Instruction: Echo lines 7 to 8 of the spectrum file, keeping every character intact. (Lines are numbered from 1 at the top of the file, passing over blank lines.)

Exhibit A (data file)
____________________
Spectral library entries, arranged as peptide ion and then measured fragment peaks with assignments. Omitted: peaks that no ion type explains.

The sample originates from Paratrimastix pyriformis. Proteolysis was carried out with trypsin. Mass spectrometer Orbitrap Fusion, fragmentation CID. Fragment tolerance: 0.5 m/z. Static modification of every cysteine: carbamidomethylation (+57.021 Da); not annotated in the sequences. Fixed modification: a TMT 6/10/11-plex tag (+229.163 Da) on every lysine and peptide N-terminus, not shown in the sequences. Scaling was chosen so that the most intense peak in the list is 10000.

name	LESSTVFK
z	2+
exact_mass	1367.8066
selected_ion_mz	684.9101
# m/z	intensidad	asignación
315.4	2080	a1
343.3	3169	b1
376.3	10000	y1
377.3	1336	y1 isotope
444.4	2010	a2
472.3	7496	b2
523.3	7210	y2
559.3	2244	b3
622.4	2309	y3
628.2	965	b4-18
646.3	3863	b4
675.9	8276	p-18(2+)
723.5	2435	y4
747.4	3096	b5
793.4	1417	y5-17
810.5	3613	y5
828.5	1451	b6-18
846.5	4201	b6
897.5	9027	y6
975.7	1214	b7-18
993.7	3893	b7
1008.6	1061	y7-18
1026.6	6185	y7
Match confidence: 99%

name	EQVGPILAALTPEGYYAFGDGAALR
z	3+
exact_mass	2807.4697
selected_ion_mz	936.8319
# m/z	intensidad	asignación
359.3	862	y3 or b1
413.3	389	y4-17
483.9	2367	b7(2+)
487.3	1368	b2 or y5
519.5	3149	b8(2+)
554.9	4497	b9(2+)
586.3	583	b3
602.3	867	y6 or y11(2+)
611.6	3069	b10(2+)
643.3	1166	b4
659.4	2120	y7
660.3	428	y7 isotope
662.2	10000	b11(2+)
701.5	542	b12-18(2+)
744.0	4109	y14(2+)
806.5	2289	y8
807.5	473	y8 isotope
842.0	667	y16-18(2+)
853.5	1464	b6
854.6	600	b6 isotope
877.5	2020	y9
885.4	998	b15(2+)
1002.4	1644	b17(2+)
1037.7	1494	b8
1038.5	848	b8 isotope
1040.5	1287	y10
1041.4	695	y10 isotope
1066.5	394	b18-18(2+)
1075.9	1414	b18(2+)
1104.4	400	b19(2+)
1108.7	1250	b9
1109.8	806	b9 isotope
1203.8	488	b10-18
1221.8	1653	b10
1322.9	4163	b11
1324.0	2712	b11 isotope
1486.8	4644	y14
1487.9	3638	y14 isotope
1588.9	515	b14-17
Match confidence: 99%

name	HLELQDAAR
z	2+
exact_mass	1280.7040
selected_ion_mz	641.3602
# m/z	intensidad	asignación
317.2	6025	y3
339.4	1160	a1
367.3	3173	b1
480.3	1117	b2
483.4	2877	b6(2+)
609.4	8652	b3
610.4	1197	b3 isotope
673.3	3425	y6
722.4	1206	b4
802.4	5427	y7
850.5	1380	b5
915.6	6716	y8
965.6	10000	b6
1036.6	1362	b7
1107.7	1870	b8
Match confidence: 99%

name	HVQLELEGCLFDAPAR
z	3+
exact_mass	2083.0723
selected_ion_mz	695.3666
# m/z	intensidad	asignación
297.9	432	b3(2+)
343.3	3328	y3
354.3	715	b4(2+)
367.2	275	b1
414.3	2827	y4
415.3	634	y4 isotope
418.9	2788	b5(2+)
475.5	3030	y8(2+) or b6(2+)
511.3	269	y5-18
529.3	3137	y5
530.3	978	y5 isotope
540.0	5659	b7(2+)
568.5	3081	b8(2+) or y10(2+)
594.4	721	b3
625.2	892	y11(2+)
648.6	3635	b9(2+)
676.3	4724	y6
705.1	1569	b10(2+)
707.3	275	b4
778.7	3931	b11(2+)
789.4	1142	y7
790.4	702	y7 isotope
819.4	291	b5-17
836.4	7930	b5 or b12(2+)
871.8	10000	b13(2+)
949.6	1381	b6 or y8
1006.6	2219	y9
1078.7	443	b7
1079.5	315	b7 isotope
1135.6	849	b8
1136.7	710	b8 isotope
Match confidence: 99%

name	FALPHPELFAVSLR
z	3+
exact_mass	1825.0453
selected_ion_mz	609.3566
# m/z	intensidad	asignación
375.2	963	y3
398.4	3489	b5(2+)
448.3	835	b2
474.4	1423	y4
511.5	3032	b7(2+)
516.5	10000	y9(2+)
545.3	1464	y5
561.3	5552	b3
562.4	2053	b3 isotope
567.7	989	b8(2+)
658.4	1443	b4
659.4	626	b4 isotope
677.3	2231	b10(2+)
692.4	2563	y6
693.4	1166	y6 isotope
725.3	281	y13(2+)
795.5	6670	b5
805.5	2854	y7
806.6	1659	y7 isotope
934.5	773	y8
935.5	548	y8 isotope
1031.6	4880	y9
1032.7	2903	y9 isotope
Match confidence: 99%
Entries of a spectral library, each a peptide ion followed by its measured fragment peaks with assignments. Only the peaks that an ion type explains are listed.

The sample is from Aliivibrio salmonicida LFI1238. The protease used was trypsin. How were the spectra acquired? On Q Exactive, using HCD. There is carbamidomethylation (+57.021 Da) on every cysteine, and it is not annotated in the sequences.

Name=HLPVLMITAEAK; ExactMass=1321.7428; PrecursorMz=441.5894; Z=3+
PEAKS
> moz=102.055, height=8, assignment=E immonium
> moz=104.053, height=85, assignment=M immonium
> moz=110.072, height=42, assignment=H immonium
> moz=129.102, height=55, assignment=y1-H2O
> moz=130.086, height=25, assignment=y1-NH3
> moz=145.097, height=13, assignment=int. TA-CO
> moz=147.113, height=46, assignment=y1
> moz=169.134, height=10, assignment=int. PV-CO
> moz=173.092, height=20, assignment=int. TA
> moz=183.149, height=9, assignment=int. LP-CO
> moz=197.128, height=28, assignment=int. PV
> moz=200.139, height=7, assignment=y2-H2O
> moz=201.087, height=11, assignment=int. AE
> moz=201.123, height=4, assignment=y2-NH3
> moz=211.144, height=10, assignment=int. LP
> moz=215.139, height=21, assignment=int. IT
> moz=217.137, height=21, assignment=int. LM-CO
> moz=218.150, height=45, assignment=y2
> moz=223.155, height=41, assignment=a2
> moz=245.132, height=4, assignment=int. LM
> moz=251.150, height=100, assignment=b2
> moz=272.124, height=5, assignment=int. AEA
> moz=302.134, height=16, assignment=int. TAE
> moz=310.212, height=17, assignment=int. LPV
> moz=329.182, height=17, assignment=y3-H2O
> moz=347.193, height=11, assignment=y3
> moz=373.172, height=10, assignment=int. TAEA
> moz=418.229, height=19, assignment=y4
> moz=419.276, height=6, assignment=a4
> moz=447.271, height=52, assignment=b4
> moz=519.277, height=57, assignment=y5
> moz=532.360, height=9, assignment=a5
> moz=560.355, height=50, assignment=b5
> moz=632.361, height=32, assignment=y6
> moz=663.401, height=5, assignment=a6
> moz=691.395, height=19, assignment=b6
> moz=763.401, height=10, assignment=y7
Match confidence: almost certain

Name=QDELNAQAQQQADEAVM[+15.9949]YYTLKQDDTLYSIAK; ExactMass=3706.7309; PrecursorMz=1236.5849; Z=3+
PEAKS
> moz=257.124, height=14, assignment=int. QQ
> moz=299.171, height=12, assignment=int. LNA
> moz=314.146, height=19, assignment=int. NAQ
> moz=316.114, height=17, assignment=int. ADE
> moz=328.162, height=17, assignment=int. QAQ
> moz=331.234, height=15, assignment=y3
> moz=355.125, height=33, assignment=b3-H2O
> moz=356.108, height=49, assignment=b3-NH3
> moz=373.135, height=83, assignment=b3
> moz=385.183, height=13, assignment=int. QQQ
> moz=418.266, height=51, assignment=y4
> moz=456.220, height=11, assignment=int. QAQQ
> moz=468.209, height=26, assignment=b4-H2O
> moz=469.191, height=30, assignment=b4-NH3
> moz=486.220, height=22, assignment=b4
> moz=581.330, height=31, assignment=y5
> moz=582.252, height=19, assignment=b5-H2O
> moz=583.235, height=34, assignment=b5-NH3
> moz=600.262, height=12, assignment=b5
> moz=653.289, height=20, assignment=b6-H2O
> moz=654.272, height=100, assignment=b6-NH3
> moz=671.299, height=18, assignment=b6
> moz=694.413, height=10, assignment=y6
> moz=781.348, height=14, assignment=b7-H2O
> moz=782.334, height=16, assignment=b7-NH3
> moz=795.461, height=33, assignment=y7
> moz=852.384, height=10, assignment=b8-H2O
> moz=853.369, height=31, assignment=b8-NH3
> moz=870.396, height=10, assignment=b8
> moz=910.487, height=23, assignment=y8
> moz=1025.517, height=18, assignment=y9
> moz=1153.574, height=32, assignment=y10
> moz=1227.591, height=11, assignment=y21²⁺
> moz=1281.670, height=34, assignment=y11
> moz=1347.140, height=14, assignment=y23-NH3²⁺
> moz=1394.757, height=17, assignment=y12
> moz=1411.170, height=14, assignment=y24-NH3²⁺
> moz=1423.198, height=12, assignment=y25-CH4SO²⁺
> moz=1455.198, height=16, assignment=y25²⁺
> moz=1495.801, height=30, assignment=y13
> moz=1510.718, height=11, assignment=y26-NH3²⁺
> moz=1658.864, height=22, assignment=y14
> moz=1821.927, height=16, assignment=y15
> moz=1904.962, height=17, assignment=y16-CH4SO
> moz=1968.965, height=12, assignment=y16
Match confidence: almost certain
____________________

# m/z	intensidad	asignación
315.4	2080	a1